The most emailed story at the New York Times is about researchers at Ohio State who claim that learning to manipulate abstract mathematical equations is better for students than story problems. Put this way, I actually agree with this. But here's the problem with the article and with the research.
1. Story problems aren't actually "concrete," and they're certainly not "real-world" examples. They're verbal, which is a quite different thing. The famous train problems, like most story problems, test your ability to translate a verbal description into a mathematical model (in this case, two linear equations). The recent push to add concrete explorations to mathematics has more to do with using physical experiments, measurements, in more of a laboratory style approach.
2. I love ripping on educational research as much as anyone, but to write that random, controlled experiments are "something relatively rare in education research" *or as Matthew Yglesias writes, "it's a bit bizarre how little effort we put into developing serious research-based pedagogical methods") just isn't true. I know hundreds of studies in mathematics education, some of it experimental, lots based on testing and controls. The trouble is that the body of research has yielded very few consistent results, in part because the research design is often designed to prove a point or justify a particular curricular change rather than to actually figure out what works. And, "what works" is pretty murky itself.
3. This experiment is flawed, and I'll tell you why.
The problem with the real-world examples, Dr. Kaminski said, was that they obscured the underlying math, and students were not able to transfer their knowledge to new problems.
This is wrong. In fact, the second "real world" example teaches a fundamentally different kind of mathematical problem. It's modular arithmetic. The relationship is one of addition, but the sums "reset" at 3, so 1+1=2, but 2+2=4, i.e. 3+1, so 4=1, and likewise 2+3=5, or its modular equivalent, 2. The water example teaches a completely different mathematical relationship than the purely symbolic systems so, while the shapes and the game are essentially the same. So what obscures the underlying math is the explicit math. The second group is doing a kind of arithmetic, while the first group isn't. The fact that you can model the first set of relationships using this modular arithmetic is interesting, but since the game doesn't rely on that skill, of course it doesn't transfer. It could be argued that the experiment proves exactly the opposite of what's claimed. The group working with relationships between specific objects does better than the group working with arithmetic-based models.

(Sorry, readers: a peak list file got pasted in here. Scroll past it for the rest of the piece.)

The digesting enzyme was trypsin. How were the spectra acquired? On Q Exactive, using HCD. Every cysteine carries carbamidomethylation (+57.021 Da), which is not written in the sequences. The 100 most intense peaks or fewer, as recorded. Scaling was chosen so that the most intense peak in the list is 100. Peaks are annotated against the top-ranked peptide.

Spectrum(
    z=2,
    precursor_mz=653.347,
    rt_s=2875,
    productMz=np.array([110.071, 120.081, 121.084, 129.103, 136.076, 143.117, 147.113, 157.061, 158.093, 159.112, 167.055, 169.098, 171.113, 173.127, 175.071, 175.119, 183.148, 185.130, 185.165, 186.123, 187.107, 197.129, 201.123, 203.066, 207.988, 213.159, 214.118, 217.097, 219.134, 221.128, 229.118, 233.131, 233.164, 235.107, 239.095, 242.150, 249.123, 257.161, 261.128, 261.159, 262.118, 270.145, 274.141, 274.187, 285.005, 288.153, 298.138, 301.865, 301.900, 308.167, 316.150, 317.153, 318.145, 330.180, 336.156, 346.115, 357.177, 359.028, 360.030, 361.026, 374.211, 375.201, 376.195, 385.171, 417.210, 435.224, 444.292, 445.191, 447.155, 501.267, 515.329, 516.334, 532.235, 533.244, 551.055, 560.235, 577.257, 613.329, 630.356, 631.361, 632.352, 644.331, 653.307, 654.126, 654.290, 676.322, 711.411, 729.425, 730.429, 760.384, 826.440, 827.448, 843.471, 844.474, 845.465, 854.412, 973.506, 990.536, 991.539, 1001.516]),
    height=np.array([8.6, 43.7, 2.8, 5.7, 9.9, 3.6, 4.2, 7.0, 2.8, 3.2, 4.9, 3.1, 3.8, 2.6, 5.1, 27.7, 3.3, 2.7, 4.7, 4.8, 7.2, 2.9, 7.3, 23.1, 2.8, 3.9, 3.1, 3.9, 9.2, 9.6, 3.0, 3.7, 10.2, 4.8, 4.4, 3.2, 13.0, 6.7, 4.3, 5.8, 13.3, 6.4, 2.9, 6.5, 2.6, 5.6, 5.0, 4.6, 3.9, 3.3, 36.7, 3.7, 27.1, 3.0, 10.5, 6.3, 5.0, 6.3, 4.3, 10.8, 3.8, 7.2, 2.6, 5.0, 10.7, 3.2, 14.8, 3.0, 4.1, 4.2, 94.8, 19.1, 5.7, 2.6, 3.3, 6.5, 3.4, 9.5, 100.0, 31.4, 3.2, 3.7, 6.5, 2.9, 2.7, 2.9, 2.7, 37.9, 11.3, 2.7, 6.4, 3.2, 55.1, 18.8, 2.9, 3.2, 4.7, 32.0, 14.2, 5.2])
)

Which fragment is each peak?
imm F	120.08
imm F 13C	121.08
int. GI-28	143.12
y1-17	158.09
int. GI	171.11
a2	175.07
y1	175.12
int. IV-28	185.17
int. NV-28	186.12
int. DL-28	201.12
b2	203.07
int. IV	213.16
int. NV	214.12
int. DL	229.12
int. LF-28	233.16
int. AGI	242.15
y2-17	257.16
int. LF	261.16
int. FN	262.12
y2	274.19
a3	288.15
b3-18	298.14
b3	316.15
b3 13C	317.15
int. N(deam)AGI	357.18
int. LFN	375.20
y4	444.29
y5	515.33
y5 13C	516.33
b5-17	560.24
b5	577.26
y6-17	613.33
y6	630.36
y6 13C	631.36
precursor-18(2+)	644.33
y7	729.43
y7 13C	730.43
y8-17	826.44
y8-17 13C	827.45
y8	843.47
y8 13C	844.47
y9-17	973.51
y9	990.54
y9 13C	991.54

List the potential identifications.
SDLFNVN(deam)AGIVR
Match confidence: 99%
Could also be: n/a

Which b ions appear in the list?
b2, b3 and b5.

Oh, yeah, and the experiment used college students, but they think the results apply equally well to elementary students. Wha? Sociologists don't work that way. Pharmaceutical researchers don't either. Neither do serious educational researchers.
Here's how I'd test this theory. First, work with the target population -- let's say, eighth graders who know a little bit of algebra. Train one group in pure systems of equations and the other only in train modeling problems (or some other specific kind of story problem). Then give them both the same test, including abstract systems, train story problems, and a range of other modeling problems that use the same mathematical principles. Repeat with a bunch of different groups, using different teachers, maybe different income tiers, slightly different background knowledge. And then see what you see.
I think it's plausible that training students to do one or a handful of specific examples of algebraic modeling doesn't really teach them how to do modeling in general very well. Maybe a great deal of comfort and familiarity with systems of equations could actually improve their ability to do so. But to my admittedly skeptical mind, this research just stinks.